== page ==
Here is an essay plan for a question examining whether economies of scale benefit firms and their shareholders more than consumers.
IEoS occur when there are increasing returns from expanding the scale of production in the long run leading to lower LRAC.
For a business such as Netflix with over 150 million subscribers in 2019, one IEoS is making full use of technical economies such as huge capacity servers to stream their new content.
This leads to a fall in LRAC as new users are added to their network because the marginal cost of an extra subscriber is low and average fixed costs will decrease. As a result Netflix can move down the LRAC curve towards the minimum efficient scale.
My analysis diagram shows the impact this has on producer surplus shown by rising levels of profit (P-AC)Q. Consequently Netflix will see a rise in profits – which depending on the strategic objectives of management - can lead to increasing dividends and a rising share price for equity-holders.
Whilst in theory, it is shareholders who benefit most from IEoS, in practice consumers might also gain.
This is because a fall in LRAC gives a business the opportunity to lower prices.
For example, the German supermarket chains Aldi and Lidl have expanded at a fast pace using their monopsony power to achieve commercial economies of scale from food manufacturers and growers.
This means they can cut prices in the stores which brings about an increase in consumer surplus (again shown in my diagram).
Price discounting is particularly important for families on below-average incomes with low savings and who are vulnerable to higher interest rate unsecured debt.
So one can argue that economies of scale which ultimately make many household products more affordable can have a progressive effect on social welfare.
A second benefit of IEoS for companies and shareholders is that scaling production can lead to increased market power.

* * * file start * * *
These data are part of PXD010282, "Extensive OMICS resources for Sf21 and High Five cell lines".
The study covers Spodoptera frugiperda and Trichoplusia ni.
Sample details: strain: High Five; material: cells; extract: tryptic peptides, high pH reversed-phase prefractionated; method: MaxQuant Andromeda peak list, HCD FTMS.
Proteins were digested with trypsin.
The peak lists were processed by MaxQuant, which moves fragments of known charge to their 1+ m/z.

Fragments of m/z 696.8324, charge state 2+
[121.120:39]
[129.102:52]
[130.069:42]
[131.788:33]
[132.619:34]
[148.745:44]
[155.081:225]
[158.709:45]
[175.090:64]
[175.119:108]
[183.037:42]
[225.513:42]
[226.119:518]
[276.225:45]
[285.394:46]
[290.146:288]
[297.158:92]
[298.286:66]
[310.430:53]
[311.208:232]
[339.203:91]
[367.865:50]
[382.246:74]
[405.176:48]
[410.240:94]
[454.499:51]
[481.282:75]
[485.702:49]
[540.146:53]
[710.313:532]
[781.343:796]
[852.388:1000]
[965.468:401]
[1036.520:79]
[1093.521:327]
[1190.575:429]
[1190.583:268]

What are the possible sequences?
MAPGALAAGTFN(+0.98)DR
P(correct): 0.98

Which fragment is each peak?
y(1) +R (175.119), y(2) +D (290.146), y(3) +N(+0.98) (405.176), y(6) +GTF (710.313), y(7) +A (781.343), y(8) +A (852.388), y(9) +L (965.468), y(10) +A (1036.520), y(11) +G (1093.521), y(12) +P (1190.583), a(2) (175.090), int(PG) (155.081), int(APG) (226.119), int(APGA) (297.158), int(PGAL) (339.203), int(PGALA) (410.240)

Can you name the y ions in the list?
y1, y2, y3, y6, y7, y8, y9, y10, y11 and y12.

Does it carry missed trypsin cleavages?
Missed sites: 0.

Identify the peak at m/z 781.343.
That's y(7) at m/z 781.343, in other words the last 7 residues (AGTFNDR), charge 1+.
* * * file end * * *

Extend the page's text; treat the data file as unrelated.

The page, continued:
This is because investing in large scale capital machinery (for example in mobile phone networks and industrial farming) allows a firm to grow market share at the expense of competitors.
As a result, if market power grows, then a firm will have stronger pricing power which – in theory – will bring higher operating profits. Netflix has gradually increased monthly subscription prices in the UK.
These profits can then be used to help prevent the entry of new rival suppliers.
For example, mobile phone operators might sacrifice some profits in a price war if a credible new entrant tries to take away market share.
As a result, consumers will not benefit because a monopoly will develop. Some economists argue that giant digital platform businesses such as Facebook and Google fall into this category.
However one can argue that consumers benefit from the high profits of scaled business.
This is because businesses can reinvest profits into investment. For example, Netflix puts $s billions into new content each year. And telecoms firms are investing heavily into 5G networks.
As a result, consumers can benefit from faster download speeds and increased quality of products.
Economists would call this an improvement in dynamic efficiency.
Provided there is sufficient competition in an industry, prices will be kept low and indeed might fall in real terms if enough firms can utilize economies of scale.
In this way, the balance of benefit might tilt away from shareholders towards consumers.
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